University of Nevada’s Camera Network Raises Fear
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University of Nevada’s Camera Network Raises Fear

RENO GAZETTE-JOURNAL | March 12, 2005
By Frank X. Mullen Jr.

University of Nevada, Reno officials acknowledge that a network of about 80 “homeland security” surveillance cameras is operating throughout the campus, and UNR faculty members and state lawmakers say new policies and perhaps laws may be needed to prevent the system from becoming a “big brother” surveillance system.

Those concerns have been triggered in part because a homeland security camera in the College of Agriculture was redirected to monitor the doorways of a UNR associate professor who is suing the university and has filed federal animal abuse complaints against UNR.

The camera was focused on the doorways of Associate Professor Hussein S. Hussein after private investigators hired by Hussein found a university police camera hidden in a smoke detector outside the teacher’s office and police removed the device.

UNR officials provided only general information about the homeland security video network, which was completed in January. They won’t say under what circumstances the cameras can be redirected away from building entrances in order to keep an eye on the doorways of faculty offices, labs or classrooms. They said publicizing that information “would compromise the system.”

The smoke-detector camera taken down by police Jan. 31 was installed after UNR president John Lilley approved its use to investigate a report of graffiti — a swastika — scrawled on the professor’s door. Redirecting the homeland security camera — located down the same hallway — on the professor’s door on Feb. 3 required no such authorization.

That’s because it’s part of the homeland security system, officials said.

UNR officials said the new cameras, paid for by a $598,000 Department of Homeland Security grant awarded in 2003, are in plain sight in public areas such as hallways and are similar in appearance to video surveillance in casinos and other businesses.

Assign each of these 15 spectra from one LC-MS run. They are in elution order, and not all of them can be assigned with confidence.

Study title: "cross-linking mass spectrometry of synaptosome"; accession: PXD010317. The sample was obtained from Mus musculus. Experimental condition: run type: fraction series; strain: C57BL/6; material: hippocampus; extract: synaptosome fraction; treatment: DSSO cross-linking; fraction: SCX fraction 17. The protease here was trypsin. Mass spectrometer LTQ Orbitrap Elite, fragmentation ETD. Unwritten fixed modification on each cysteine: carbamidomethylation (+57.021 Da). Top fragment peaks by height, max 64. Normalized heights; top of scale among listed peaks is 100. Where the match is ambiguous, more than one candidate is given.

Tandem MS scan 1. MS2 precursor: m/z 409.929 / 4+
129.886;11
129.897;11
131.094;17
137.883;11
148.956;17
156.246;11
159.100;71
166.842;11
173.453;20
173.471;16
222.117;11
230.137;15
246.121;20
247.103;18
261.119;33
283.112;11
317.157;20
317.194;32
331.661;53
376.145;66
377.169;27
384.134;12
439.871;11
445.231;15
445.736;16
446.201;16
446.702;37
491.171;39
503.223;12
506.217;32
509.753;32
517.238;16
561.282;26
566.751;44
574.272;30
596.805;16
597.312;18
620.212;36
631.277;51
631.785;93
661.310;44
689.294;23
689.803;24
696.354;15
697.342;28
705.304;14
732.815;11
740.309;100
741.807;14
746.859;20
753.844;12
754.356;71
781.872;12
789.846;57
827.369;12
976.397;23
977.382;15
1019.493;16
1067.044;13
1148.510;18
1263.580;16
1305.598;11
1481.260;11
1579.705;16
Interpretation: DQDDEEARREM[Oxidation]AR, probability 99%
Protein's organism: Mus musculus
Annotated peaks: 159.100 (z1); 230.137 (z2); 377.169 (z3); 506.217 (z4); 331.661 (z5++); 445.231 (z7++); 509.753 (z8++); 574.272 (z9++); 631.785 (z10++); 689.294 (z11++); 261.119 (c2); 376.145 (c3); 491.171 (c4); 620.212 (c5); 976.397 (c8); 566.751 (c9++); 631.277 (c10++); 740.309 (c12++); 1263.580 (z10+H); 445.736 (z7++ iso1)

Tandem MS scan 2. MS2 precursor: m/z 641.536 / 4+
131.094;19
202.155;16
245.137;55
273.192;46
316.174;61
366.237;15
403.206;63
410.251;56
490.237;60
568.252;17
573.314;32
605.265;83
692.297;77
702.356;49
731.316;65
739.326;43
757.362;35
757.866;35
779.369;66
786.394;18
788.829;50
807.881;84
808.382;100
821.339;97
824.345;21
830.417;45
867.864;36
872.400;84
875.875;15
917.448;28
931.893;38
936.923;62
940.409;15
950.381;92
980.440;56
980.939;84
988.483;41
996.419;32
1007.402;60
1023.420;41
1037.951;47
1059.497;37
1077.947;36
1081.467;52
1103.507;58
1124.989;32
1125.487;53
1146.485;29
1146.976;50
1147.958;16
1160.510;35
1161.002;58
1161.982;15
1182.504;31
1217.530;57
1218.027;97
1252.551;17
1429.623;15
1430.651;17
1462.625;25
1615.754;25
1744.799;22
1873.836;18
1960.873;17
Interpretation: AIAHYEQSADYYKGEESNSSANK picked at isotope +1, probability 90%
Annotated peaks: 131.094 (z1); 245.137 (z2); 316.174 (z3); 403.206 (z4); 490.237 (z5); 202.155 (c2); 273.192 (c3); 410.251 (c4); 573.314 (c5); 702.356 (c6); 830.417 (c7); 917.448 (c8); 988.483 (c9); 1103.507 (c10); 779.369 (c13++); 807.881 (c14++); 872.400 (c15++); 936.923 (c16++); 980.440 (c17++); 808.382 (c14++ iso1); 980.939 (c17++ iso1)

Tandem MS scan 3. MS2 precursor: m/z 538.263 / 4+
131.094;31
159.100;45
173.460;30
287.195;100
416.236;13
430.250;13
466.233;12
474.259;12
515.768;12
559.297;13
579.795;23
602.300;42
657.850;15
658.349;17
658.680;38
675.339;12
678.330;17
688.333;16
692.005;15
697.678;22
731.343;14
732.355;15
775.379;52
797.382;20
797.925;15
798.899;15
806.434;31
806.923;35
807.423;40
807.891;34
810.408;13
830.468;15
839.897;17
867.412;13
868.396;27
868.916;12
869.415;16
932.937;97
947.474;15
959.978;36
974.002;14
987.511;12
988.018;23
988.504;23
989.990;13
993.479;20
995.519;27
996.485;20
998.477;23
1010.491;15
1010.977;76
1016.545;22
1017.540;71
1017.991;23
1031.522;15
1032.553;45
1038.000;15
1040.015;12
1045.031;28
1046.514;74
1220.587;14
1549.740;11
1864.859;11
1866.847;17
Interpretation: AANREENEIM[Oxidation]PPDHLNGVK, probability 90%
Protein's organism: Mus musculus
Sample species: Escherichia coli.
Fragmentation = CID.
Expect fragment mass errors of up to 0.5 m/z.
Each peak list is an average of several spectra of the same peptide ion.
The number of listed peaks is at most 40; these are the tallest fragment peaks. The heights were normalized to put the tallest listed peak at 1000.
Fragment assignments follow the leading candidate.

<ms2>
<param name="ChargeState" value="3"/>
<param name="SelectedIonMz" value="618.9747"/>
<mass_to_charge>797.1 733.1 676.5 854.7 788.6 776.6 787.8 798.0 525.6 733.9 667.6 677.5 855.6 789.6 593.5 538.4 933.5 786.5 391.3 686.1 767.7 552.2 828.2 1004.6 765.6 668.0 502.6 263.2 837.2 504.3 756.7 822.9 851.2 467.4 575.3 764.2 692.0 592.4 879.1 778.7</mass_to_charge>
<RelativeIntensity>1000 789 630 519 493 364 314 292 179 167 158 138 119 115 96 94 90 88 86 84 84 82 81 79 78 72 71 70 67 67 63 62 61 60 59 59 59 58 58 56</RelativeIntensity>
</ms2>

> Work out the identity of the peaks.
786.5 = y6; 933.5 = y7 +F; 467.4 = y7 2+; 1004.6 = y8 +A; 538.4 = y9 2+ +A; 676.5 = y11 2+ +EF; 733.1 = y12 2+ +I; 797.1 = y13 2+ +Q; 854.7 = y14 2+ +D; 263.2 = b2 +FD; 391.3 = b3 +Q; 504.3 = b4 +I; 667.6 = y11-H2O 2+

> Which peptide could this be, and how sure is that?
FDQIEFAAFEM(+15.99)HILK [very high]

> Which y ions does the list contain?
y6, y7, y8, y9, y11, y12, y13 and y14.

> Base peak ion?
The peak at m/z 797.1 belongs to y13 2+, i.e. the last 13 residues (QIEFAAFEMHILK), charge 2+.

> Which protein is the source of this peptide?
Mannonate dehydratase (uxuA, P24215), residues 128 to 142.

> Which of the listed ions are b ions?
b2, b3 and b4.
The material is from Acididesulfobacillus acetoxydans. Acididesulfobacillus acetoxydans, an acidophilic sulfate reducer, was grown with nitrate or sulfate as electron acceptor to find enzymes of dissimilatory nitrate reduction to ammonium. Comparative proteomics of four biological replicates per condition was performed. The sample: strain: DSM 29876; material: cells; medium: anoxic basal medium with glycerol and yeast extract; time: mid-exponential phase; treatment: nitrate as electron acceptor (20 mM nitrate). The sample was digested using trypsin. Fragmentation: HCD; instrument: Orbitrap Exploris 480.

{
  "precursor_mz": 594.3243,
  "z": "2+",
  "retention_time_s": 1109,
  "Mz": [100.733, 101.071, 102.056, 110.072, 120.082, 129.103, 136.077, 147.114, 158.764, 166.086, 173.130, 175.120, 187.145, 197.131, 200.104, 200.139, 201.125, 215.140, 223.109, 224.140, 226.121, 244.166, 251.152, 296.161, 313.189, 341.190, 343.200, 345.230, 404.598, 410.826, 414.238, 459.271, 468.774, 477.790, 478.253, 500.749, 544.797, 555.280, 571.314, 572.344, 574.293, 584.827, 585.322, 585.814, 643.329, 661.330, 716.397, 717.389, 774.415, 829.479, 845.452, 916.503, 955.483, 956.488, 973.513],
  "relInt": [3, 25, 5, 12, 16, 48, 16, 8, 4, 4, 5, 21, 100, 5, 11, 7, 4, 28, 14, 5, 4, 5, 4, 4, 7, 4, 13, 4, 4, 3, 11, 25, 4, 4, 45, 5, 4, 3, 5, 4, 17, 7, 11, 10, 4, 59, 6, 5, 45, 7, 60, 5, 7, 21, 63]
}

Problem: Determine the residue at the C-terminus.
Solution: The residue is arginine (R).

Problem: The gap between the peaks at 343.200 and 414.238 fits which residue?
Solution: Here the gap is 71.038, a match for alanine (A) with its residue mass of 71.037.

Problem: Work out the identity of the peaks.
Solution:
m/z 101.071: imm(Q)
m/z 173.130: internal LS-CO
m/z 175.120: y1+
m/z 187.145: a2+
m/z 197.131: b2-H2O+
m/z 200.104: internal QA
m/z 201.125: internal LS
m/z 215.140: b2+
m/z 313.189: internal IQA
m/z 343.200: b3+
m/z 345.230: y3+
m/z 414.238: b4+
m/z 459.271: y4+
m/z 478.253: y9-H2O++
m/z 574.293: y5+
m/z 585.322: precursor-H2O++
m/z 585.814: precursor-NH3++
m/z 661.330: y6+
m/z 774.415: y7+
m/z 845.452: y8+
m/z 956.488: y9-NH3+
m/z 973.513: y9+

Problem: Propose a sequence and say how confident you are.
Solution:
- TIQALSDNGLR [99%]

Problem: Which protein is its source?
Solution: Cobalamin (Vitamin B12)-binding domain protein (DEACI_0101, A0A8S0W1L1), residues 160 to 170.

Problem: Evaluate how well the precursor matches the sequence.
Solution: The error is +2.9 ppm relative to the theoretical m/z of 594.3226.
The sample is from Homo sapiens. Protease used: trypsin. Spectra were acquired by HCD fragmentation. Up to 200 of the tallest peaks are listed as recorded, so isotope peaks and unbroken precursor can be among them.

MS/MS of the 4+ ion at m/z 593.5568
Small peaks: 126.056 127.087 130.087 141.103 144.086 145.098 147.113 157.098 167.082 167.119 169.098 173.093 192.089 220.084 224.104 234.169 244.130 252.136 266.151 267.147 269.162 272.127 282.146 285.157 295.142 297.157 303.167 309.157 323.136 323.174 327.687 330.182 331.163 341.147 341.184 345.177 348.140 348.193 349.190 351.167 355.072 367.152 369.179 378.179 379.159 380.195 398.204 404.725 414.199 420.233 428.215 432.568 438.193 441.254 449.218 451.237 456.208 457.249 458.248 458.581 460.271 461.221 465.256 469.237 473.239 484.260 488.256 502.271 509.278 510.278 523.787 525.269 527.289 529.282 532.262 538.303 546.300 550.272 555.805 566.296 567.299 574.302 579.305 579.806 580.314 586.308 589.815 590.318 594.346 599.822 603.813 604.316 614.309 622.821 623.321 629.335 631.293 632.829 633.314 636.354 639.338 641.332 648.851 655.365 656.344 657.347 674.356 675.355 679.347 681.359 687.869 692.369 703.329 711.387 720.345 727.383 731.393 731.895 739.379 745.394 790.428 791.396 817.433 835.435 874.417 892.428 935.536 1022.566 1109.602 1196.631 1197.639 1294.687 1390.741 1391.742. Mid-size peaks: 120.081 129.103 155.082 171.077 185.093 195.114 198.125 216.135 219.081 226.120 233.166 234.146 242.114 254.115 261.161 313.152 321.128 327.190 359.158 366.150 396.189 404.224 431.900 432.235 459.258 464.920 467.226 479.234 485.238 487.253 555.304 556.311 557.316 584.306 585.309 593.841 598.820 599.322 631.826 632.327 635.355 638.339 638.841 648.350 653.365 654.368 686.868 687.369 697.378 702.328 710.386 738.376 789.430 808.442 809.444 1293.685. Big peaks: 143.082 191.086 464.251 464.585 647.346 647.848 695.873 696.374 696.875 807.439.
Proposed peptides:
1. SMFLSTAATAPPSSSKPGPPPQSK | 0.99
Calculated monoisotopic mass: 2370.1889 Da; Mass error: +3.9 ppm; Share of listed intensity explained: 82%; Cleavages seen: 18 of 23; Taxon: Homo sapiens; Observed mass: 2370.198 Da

But since 1993, people on the state’s college campuses have enjoyed more protection against video surveillance than the general public.

That year, lawmakers reacting to an incident at the University of Nevada, Las Vegas banned surveillance of students, employees and faculty members except when a criminal complaint is being investigated. The Nevada Board of Regents mandated that hidden cameras can be used only with the written approval of the campus president.

Cameras questioned

Jim Richardson, a lobbyist for the Nevada Faculty Alliance, said the video surveillance system at UNR and the use of cameras to monitor Hussein’s doors, raises disturbing questions.

“Nobody should be directing cameras anywhere unless there’s criminal activity and the president authorizes it,” he said. “There’s been a lot of concern among faculty members about the cameras, and so far the explanations (from UNR officials) haven’t been viewed as adequate.”

State law did not anticipate that security cameras would become so commonplace.

“We’ve taken a quantum leap since that law was passed in 1993,” Richardson said. “Back then, we were worried about spy cameras set up to catch illegal basketball practices at UNLV. … Now surveillance is a national issue; it’s an international issue. It’s like we’re losing any expectations of privacy, walking down the street, at work, a mall, anywhere.”

Richardson said regents’ policies and state law haven’t caught up with the conflict between privacy and security in the post-9/11 world.

State Sen. Bob Coffin, D-Las Vegas, who sponsored the 1993 camera ban, said he’s withholding judgment on UNR’s use of security cameras and hidden police cameras until he has more facts. But he said UNR should have a clear policy about when and how the new camera system will be used.

“You can’t use homeland security as a blanket reason to do anything you want,” he said.

Since the Reno Gazette-Journal began asking UNR officials in January about surveillance cameras on campus, university officials have offered varying — and sometimes conflicting — explanations.

Adam Garcia, campus police chief, at first said that his force had nothing to do with the homeland security video system. But UNR officials now admit that Garcia has full control of the cameras. They said Garcia hadn’t been fully briefed until Jan. 11, about a week after he denied knowing much about the system.

In that interview, Garcia said the homeland security cameras couldn’t be used for police surveillance or to investigate the intrusions and sabotage of experiments reported by Hussein in his lab at the College of Agriculture. On Feb. 3, three days after the camera hidden in the smoke detector was removed, Garcia ordered a homeland camera in the agriculture building be used to monitor the same lab to help investigate Hussein’s reports of intrusions, university officials said.